Rajeev Akkineni explains how an excessive focus on EBITDA can mislead investors and lenders. A better approach is to read EBITDA in conjunction with free cash flow
In his 1989 annual letter to shareholders of Berkshire Hathaway, Warren Buffet had this to say about EBITDA:
‘When the leveraged buyout craze began some years back, purchasers could borrow only on a reasonably sound basis, in which conservatively estimated FCF was adequate to cover both interest and modest reductions in debt. Later, as the adrenalin of deal-makers surged, businesses began to be purchased at prices so high that all FCF necessarily had to be allocated to payment of interest. That left nothing for pay down of debt.
To induce lenders to finance silly transactions, borrowers introduced an abomination: EBITD . Borrowers ignored depreciation as an expense on the theory that it did not require current cash outlay. That’s nonsense. Such an attitude is clearly delusional. At 95% of American businesses, capital expenditures that over time roughly approximate depreciation are a necessity and are every bit as real an expense as labour or utility costs.
Even a high school dropout knows that to finance a car, he must have income that covers not only interest and operating expenses, but also realistically-calculated depreciation. He would be laughed out of the Bank if he started talking about EBITD.’
In the United States, most dotcom companies sought to promote their stock by emphasising either EBITDA or pro-forma earnings in their financial reports, and explaining away the (often poor) ‘income’ number. Because EBITDA (and its variations) are not generally accepted under US GAAP, the US Securities and Exchange Commission (SEC) requires that firms registering securities with it to reconcile EBITDA with net income in order to avoid misleading investors.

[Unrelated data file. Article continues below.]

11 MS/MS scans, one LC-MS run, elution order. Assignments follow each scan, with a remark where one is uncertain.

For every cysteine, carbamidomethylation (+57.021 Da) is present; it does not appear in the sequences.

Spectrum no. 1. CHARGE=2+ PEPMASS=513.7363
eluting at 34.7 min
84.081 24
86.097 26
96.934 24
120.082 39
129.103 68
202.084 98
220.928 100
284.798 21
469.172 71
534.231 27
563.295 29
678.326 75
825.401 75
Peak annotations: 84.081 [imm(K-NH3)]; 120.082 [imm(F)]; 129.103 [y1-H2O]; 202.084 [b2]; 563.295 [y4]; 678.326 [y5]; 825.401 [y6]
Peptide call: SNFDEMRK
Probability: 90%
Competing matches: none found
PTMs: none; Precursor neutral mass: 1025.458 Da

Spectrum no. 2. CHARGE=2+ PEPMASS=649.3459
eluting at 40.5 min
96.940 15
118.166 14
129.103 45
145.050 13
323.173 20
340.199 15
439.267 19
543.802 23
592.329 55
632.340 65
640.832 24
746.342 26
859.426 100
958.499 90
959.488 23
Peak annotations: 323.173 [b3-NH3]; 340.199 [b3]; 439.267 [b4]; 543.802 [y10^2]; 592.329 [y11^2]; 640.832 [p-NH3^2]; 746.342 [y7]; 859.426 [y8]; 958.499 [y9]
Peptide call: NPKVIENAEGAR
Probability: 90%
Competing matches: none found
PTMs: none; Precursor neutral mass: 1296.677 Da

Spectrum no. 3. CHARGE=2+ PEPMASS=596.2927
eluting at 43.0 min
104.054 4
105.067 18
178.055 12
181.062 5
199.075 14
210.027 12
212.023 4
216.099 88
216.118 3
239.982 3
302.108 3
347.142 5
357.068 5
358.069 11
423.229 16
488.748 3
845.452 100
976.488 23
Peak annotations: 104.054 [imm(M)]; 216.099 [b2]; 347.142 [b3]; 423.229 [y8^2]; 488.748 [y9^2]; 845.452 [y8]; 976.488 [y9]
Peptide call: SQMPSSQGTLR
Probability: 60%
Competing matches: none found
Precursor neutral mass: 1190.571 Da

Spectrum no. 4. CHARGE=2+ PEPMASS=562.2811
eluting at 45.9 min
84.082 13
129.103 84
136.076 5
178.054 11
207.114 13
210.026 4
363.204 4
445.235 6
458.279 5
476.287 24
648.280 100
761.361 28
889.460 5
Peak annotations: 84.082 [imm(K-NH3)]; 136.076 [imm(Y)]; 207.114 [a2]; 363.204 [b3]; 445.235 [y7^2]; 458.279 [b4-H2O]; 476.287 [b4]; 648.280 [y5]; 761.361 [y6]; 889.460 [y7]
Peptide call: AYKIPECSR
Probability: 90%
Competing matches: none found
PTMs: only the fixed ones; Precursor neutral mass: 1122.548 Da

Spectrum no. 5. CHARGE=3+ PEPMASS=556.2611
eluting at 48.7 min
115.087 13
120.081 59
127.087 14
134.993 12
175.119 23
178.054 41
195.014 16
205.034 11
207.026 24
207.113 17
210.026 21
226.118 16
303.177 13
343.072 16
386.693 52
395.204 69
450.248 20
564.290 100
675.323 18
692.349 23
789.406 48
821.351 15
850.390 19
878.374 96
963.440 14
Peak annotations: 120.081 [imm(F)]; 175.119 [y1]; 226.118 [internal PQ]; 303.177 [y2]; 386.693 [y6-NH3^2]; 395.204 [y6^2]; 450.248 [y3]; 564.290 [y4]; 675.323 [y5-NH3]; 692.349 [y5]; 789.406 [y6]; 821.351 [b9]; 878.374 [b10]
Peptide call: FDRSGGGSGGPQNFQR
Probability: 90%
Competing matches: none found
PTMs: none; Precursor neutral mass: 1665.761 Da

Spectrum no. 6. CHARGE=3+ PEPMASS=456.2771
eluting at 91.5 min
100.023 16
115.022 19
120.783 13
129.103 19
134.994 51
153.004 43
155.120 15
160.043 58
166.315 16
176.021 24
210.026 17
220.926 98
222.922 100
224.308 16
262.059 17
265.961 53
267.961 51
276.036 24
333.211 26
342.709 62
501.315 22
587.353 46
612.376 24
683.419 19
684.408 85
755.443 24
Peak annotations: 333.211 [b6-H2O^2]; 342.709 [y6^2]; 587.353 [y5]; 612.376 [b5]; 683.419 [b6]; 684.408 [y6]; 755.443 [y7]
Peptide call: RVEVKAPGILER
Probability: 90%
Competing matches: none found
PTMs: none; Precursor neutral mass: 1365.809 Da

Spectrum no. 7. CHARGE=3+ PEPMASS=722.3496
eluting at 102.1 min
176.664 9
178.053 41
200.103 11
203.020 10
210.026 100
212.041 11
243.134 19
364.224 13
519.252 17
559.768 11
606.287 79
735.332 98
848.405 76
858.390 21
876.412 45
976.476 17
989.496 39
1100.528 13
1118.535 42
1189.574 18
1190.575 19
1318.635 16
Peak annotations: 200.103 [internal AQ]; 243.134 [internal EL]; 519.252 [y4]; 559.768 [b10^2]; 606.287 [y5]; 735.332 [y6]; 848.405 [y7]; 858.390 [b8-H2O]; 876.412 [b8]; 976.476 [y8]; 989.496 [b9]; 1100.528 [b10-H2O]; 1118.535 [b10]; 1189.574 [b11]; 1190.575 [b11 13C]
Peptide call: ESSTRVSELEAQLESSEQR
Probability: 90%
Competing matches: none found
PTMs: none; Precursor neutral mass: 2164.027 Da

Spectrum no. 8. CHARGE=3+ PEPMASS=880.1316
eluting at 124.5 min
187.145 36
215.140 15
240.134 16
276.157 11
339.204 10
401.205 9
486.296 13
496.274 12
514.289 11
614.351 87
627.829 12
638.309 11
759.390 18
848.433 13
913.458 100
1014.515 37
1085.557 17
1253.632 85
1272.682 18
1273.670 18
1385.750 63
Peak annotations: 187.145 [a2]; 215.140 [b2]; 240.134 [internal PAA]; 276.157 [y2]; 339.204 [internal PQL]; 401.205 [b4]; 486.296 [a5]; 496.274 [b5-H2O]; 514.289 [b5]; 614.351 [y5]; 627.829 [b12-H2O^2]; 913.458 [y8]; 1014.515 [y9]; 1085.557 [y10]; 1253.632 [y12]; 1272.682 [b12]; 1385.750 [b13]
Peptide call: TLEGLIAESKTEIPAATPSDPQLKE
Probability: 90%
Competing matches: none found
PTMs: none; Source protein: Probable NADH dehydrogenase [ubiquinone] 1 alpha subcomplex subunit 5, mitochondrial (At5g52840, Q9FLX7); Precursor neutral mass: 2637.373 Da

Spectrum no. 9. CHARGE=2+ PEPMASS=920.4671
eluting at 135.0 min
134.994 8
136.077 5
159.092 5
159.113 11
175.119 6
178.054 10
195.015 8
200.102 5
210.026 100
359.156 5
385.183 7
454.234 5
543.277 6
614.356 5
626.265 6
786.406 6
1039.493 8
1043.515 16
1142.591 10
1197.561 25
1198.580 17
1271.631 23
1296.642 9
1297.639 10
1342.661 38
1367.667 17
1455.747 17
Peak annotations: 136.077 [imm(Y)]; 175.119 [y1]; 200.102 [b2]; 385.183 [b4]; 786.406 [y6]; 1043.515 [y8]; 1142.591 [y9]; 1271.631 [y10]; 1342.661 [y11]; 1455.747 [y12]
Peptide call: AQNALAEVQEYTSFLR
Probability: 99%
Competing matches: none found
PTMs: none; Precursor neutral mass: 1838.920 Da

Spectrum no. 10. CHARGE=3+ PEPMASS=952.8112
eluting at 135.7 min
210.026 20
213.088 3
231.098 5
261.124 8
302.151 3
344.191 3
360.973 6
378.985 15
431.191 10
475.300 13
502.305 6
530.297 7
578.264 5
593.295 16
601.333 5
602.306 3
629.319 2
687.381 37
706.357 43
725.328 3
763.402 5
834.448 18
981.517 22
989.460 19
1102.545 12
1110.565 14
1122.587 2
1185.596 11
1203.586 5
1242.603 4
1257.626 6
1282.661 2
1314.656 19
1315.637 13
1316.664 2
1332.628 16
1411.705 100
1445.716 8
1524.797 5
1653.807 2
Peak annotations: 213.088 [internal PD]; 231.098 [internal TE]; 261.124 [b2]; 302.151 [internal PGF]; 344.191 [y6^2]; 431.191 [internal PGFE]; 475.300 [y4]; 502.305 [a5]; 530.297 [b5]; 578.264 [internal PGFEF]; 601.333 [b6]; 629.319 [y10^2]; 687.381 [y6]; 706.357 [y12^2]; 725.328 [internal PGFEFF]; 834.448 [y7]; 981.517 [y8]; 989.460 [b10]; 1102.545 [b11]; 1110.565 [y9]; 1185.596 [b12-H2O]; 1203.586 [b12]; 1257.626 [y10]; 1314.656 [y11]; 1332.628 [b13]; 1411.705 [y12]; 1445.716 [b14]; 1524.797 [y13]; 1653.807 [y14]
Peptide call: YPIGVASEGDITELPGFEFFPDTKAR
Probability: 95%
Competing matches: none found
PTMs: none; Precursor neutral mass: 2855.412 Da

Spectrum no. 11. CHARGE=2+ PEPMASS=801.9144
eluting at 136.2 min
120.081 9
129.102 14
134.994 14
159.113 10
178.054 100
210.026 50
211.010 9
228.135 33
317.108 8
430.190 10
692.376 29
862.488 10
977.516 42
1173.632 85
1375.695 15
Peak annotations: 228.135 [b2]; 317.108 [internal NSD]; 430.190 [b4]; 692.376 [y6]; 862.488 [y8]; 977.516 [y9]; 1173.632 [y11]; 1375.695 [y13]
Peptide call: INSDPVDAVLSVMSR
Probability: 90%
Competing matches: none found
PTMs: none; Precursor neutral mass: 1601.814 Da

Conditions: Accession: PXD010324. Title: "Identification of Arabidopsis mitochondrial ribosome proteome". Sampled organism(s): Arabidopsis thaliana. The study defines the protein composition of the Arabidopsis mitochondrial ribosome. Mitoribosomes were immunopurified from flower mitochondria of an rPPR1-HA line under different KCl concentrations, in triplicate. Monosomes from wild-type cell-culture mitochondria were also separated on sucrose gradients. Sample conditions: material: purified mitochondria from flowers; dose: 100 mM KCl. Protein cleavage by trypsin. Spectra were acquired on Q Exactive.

“Sales is vanity; Profit is sanity; Cash is reality”
EBITDA measures the net operating profit/loss of a business. It includes operating income and expenditure, and excludes nonoperating income and expenditure. The table below gives some examples of what is typically included or excluded in computing EBITDA.
Why is EBITDA used?
There are several reasons. First, EBITDA provides a benchmark against which the quality of company’s reported earnings can be assessed through reconciliation with operating cash flows. Second, it provides a measure of earnings that is not distorted by variations in the accounting treatment of depreciation and amortisation, the effects of financial leverage, and varying tax rates and treatments. This facilitates comparable company analysis on both a country-specific and a global basis. Third, for lenders, EBITDA can be used to assess the borrower’s debt-repaying capacity, based on the number of times EBITDA, or the percentage of EBITDA. For the principal portion, lenders typically look at EBITDA/debt, and for the interest portion, EBITDA/interest. Finally, investors use multiples of EBITDA for purposes of valuation.
EBITA = Earnings before Interest, Tax, Depreciation and Amortization, where
Earnings = Profit
Interest = Interest on all secured and unsecured loans (whether paid or payable)
Tax = Income tax (whether paid or payable)
Depreciation = Periodical write-off of tangible assets like Buildings, Plant & Equipment, Furniture, Vehicles, etc.
Amortization = Periodical write-off of intangible assets like Goodwill, patents, R&D expenses, etc.
CAPEX = Expenditure incurred to purchase fixed assets